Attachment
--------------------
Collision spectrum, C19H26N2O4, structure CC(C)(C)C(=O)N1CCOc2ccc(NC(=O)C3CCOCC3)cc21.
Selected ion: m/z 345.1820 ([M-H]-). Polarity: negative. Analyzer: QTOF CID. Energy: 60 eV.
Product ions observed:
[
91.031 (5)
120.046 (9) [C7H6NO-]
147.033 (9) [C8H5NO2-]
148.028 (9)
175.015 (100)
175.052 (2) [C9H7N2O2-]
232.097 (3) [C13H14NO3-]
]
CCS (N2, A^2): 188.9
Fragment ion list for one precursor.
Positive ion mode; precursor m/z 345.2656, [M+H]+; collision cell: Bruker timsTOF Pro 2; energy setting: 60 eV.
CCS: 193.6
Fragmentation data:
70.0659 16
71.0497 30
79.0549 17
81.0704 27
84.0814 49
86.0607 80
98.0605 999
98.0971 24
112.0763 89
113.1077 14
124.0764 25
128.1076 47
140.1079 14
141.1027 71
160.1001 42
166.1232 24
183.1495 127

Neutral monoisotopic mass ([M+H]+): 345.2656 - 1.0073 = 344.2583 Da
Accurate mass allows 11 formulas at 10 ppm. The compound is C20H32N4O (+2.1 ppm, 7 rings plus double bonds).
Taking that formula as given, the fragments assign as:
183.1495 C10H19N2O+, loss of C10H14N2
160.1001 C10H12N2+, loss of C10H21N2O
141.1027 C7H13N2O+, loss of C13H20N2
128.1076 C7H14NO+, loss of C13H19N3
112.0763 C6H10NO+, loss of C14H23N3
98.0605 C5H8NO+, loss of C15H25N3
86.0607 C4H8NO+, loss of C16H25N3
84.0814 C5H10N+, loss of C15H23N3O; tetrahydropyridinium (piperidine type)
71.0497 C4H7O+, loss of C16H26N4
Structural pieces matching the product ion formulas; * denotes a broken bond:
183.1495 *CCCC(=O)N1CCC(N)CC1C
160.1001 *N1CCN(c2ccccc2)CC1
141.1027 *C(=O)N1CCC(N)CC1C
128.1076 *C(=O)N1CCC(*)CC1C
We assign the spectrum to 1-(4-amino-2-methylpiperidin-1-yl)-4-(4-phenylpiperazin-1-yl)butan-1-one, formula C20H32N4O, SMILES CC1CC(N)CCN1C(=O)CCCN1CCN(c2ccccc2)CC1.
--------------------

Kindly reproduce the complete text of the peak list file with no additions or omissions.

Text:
Collision spectrum, C19H26N2O4, structure CC(C)(C)C(=O)N1CCOc2ccc(NC(=O)C3CCOCC3)cc21.
Selected ion: m/z 345.1820 ([M-H]-). Polarity: negative. Analyzer: QTOF CID. Energy: 60 eV.
Product ions observed:
[
91.031 (5)
120.046 (9) [C7H6NO-]
147.033 (9) [C8H5NO2-]
148.028 (9)
175.015 (100)
175.052 (2) [C9H7N2O2-]
232.097 (3) [C13H14NO3-]
]
CCS (N2, A^2): 188.9
Fragment ion list for one precursor.
Positive ion mode; precursor m/z 345.2656, [M+H]+; collision cell: Bruker timsTOF Pro 2; energy setting: 60 eV.
CCS: 193.6
Fragmentation data:
70.0659 16
71.0497 30
79.0549 17
81.0704 27
84.0814 49
86.0607 80
98.0605 999
98.0971 24
112.0763 89
113.1077 14
124.0764 25
128.1076 47
140.1079 14
141.1027 71
160.1001 42
166.1232 24
183.1495 127

Neutral monoisotopic mass ([M+H]+): 345.2656 - 1.0073 = 344.2583 Da
Accurate mass allows 11 formulas at 10 ppm. The compound is C20H32N4O (+2.1 ppm, 7 rings plus double bonds).
Taking that formula as given, the fragments assign as:
183.1495 C10H19N2O+, loss of C10H14N2
160.1001 C10H12N2+, loss of C10H21N2O
141.1027 C7H13N2O+, loss of C13H20N2
128.1076 C7H14NO+, loss of C13H19N3
112.0763 C6H10NO+, loss of C14H23N3
98.0605 C5H8NO+, loss of C15H25N3
86.0607 C4H8NO+, loss of C16H25N3
84.0814 C5H10N+, loss of C15H23N3O; tetrahydropyridinium (piperidine type)
71.0497 C4H7O+, loss of C16H26N4
Structural pieces matching the product ion formulas; * denotes a broken bond:
183.1495 *CCCC(=O)N1CCC(N)CC1C
160.1001 *N1CCN(c2ccccc2)CC1
141.1027 *C(=O)N1CCC(N)CC1C
128.1076 *C(=O)N1CCC(*)CC1C
We assign the spectrum to 1-(4-amino-2-methylpiperidin-1-yl)-4-(4-phenylpiperazin-1-yl)butan-1-one, formula C20H32N4O, SMILES CC1CC(N)CCN1C(=O)CCCN1CCN(c2ccccc2)CC1.